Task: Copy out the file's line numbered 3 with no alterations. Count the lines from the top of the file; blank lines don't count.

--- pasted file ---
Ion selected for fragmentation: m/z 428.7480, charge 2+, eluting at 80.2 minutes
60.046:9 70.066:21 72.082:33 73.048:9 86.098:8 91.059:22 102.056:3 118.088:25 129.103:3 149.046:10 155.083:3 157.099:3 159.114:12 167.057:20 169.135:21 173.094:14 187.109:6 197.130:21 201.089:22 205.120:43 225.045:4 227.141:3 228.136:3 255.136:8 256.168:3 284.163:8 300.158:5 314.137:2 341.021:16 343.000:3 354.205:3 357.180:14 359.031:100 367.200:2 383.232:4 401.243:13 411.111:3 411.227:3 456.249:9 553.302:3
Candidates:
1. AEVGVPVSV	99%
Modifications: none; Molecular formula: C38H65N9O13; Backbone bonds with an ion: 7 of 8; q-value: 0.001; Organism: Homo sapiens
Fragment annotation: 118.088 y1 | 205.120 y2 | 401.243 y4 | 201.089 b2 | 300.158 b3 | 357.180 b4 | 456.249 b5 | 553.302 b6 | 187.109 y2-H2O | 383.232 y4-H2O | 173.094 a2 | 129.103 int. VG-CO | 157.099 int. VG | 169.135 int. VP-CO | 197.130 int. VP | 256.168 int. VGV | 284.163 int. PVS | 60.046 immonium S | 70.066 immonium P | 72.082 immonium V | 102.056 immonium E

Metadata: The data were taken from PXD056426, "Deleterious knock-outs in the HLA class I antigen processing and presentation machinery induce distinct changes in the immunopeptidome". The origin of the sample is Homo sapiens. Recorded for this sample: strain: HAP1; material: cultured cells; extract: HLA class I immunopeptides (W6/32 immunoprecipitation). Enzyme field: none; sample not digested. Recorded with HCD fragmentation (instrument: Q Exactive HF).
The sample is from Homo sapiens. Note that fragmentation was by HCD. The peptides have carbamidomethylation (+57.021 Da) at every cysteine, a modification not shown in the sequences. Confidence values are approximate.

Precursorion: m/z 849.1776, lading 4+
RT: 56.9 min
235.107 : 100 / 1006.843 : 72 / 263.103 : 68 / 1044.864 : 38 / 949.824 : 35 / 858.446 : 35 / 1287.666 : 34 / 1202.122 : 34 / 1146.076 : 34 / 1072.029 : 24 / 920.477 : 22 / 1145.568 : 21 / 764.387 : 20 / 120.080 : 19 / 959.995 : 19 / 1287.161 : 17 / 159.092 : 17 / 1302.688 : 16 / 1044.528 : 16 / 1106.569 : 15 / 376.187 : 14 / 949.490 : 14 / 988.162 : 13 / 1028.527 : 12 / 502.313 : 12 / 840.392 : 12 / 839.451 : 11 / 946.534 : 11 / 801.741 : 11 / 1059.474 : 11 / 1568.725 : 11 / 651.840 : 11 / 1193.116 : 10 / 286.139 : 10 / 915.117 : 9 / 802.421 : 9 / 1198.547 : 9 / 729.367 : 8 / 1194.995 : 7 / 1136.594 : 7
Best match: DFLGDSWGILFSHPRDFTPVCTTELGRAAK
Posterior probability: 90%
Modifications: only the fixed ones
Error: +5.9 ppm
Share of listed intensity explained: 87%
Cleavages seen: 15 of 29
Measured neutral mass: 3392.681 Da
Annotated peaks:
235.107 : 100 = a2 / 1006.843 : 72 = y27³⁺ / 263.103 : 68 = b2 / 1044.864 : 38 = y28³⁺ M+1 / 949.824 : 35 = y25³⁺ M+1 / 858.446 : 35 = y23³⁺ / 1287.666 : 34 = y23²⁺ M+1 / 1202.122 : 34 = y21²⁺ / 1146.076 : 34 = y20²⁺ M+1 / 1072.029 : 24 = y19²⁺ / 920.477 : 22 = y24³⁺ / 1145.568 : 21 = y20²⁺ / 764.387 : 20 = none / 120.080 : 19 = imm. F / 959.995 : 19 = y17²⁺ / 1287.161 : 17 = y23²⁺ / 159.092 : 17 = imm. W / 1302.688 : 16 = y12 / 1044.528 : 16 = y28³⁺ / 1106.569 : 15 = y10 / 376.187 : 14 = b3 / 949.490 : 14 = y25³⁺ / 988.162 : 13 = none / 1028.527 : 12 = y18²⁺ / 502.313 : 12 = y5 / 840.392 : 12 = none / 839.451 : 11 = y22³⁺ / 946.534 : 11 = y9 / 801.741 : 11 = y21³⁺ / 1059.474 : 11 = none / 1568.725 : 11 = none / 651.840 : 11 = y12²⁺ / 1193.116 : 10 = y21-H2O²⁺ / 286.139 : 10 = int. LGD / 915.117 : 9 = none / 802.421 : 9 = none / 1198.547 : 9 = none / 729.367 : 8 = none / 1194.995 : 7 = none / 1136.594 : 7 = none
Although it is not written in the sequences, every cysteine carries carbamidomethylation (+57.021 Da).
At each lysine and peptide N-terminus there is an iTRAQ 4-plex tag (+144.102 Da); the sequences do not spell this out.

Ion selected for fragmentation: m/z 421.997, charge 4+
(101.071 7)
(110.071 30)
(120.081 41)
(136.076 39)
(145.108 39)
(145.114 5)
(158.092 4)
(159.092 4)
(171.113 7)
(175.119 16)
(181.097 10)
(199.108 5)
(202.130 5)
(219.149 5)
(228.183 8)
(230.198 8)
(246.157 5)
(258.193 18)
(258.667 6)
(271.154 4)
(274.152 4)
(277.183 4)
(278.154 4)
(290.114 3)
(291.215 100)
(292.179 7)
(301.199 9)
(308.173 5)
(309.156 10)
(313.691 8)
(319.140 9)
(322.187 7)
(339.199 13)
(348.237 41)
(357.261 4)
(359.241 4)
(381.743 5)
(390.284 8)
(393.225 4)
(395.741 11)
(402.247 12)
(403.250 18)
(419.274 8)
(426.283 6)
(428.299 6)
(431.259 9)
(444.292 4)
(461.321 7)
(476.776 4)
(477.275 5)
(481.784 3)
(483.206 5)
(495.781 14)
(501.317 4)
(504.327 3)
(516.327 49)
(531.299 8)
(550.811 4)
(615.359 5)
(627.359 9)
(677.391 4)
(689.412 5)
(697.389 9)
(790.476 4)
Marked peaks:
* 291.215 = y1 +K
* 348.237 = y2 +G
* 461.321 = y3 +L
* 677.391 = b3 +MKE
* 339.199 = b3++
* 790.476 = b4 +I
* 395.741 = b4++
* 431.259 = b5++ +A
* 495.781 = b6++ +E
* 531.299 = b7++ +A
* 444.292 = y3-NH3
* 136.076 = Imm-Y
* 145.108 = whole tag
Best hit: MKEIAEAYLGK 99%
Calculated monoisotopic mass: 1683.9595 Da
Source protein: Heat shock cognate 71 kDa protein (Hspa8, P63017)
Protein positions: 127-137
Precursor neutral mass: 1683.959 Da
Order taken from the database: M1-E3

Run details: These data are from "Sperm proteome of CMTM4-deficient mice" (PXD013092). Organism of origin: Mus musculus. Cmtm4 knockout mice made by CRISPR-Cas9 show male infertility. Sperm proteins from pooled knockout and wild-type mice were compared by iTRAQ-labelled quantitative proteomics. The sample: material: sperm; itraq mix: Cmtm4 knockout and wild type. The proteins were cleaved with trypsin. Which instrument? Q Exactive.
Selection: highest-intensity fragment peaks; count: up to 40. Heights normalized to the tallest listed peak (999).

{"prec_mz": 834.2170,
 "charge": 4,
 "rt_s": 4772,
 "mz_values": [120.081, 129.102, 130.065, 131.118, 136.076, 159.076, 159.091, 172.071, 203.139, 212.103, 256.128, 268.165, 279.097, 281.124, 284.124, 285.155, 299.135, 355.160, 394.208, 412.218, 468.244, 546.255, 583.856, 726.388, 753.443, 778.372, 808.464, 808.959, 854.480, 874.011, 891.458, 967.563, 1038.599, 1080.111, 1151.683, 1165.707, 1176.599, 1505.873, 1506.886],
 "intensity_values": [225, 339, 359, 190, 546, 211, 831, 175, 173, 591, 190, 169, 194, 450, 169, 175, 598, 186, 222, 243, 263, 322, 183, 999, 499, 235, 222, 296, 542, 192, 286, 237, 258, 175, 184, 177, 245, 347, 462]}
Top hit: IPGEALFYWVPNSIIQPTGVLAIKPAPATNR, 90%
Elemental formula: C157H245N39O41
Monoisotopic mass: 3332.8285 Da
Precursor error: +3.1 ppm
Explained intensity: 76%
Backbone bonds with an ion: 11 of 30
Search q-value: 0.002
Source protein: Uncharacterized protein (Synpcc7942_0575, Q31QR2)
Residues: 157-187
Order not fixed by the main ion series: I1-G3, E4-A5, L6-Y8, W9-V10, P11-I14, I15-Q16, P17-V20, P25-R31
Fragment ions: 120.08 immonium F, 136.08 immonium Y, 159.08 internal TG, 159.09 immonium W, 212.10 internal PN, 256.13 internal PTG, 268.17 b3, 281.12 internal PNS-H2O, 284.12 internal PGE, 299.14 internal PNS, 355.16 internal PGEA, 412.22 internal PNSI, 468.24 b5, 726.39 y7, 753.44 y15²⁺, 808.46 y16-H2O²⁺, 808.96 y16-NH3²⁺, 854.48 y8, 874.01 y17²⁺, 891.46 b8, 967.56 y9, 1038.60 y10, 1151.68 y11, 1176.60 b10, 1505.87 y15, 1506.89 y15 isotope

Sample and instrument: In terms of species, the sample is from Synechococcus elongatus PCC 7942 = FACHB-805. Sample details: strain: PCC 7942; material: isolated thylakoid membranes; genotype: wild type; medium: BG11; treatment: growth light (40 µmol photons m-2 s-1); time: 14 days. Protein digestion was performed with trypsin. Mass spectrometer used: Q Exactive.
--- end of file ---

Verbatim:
Candidates: